SOHO EIT light leaks, 1998 February 4

It appears that the SOHO was struck by a micrometeorite shower in the early morning hours (UT) of 1998 February 4. As a result, all four EIT sectors now show light leaks,apprently the result of pinholes in the front filters. (Formerly, only Fe XV 294 Å and, to a lesser extent, Fe IX, X 171 Å showed light leaks.)

Thermal response

There is no indication that any mechanism overheated during the 03:05 - 03:25 UT period in which the LASCO electronics box (the LEB) stopped taking images.

[EIT temperatures plot]

From this, it appears that the LEB behavior, as well as the appearance of new light leaks in EIT, are due to external sources, e.g., a micrometeorite impact.

So where do we go from here?

EIT is equipped with an internal filter wheel that allows us to insert, for example, an additional thin Al filter to counteract exactly this sort of failure. This will require exposures 2 - 3 times as long as our current exposures (wavelength dependent). The greatest challenge will be flat-fielding the new, dual grid, so for some months, our images will show a (new) grid pattern.

Quicklook Analysis - Still ongoing...

It is obviously important to understand the calibration between the Clear and Al+1 filter. Comparisons have been made (both pre- and post- launch) to obtain the filter ratios. As a double check we obtained a sequence of Clear and Al+1 exposures (full field, full resolution and 2x2x binned) in each of the 4 bands. The images were taken on Feb. 4, 1998 between 15:40 and 17:00 UT.
A quick comparison of their histograms can be viewed at:
Raw 171 Clear and. Al +1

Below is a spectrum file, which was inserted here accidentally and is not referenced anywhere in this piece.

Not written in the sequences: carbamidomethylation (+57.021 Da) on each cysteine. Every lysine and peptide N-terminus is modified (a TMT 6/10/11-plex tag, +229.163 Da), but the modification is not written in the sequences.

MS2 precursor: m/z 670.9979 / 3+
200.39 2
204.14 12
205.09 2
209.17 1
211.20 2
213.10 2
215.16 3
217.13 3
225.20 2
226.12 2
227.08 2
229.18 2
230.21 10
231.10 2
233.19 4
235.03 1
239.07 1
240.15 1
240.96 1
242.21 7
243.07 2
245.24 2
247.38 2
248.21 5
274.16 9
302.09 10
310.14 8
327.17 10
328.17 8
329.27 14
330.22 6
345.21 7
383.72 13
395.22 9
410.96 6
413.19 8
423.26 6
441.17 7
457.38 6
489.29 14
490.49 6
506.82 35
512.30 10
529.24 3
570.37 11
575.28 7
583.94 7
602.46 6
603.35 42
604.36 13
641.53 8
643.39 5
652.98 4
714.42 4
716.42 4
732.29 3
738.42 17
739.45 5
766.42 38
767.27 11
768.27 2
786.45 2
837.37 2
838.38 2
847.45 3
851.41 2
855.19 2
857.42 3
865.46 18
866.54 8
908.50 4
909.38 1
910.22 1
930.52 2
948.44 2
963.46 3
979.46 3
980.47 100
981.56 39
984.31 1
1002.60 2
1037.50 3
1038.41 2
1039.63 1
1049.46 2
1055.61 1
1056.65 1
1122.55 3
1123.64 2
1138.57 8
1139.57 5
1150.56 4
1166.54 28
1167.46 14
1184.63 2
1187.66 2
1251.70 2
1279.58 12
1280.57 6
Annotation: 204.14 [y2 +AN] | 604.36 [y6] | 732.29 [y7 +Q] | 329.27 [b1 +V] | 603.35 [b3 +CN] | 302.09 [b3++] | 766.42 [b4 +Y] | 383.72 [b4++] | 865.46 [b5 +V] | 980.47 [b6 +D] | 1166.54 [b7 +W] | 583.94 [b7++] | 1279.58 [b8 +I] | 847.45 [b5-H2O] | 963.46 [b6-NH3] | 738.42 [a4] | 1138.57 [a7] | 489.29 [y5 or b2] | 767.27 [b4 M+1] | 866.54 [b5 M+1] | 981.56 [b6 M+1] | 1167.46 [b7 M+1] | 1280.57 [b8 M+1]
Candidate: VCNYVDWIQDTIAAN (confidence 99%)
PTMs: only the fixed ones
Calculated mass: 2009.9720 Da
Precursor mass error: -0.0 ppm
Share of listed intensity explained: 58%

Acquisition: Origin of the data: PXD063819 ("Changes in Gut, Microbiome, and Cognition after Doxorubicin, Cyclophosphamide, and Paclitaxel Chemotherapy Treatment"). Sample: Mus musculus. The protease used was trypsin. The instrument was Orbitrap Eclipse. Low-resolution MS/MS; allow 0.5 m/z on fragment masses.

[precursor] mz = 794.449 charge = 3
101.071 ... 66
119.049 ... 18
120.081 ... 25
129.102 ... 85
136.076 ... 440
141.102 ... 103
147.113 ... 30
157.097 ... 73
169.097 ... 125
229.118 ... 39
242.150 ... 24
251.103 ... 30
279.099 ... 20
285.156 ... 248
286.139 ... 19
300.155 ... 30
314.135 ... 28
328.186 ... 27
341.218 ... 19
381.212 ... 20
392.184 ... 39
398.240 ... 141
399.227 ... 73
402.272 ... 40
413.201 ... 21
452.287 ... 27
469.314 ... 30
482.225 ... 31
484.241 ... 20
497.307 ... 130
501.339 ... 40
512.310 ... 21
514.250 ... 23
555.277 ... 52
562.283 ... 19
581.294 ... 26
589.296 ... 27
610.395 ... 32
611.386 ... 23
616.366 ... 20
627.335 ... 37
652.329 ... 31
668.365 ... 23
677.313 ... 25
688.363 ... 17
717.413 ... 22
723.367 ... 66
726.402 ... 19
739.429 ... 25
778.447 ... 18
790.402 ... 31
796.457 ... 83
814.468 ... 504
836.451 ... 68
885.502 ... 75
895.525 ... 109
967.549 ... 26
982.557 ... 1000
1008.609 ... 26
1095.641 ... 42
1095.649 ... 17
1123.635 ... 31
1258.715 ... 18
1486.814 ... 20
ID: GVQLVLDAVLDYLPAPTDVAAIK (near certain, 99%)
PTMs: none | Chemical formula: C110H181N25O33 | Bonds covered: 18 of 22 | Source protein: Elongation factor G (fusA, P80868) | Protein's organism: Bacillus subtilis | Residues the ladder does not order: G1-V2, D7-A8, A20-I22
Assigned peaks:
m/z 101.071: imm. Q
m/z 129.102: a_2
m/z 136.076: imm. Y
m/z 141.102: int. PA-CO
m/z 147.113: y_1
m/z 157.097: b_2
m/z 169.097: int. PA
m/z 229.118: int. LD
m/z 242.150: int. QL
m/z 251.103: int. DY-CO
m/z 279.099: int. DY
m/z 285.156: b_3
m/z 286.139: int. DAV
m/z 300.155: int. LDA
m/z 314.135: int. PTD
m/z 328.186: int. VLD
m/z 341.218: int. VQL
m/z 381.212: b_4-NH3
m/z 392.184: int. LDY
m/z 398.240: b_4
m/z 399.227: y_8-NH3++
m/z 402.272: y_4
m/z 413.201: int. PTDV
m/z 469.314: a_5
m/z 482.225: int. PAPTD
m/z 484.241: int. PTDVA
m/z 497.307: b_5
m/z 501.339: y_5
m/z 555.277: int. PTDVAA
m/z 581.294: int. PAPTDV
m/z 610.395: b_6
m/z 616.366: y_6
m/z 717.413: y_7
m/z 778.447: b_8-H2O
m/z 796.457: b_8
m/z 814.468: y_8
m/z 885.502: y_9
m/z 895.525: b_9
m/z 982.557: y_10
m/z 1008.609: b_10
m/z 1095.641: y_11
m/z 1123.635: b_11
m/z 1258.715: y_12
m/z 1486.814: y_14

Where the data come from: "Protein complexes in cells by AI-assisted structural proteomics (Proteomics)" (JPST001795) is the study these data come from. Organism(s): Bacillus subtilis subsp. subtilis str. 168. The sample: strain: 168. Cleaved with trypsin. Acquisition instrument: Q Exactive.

Raw 195 Clear and. Al +1
Raw 284 Clear and. Al +1
Raw 304 Clear and. Al +1
Prep 171 Clear and. Al +1
Prep 195 Clear and. Al +1
Prep 284 Clear and. Al +1
Prep 304 Clear and. Al +1

The relevant parameters are:
WaveFilterExp. timeMedian Bgrd/off limb? Median DN/on limb?DN/secPre-flight Ratio Al +1/Clear
171Al +17.125105150.49
195Al +112.1257060.49
284Al +1152.1515<10.33
304Al +152.11514030.29

What does this tell us? This table addresses 3 issues, stray light, filter ratios, exposure times. First, examining the background levels we see that the stray light has been reduced with the Al +1 filter. This is also very apparent in the images. Second we have verified the filter ratios (factor of 2 for 171, 195 and ~3 for 284, 304) are indeed correct.

The answer in terms of exposure times is a little more difficult. If one were looking to obtain the same absolute DN level with the Al +1 filter as the Clear then we need to increase our exopsure times. This is not a problem with 171 and 195 but it begins to get long for 304 and especialy 284. If, however, one cares about obtaining the same level of signal to noise, then the above exposure times already achieve this.

We have implemented a new crude grid correction. This is neccessary as the previous grid correction for the Al +1 filter was computed before the detector suffered some degradation. The new correction is a combination of the old correction and an updated correction used for the clear position. In the coming month we will implement a completely recomputed Al +1 degrid. Please bear with us.

Web curator: Joseph B. Gurman
Responsible NASA official: Joseph B. Gurman, Facility Scientist, Solar Data Analysis Center
+1 301 286-4767

NASA Goddard Space Flight Center
Solar Physics Branch / Code 682
Greenbelt, MD 20771

Last revised - J.B. Gurman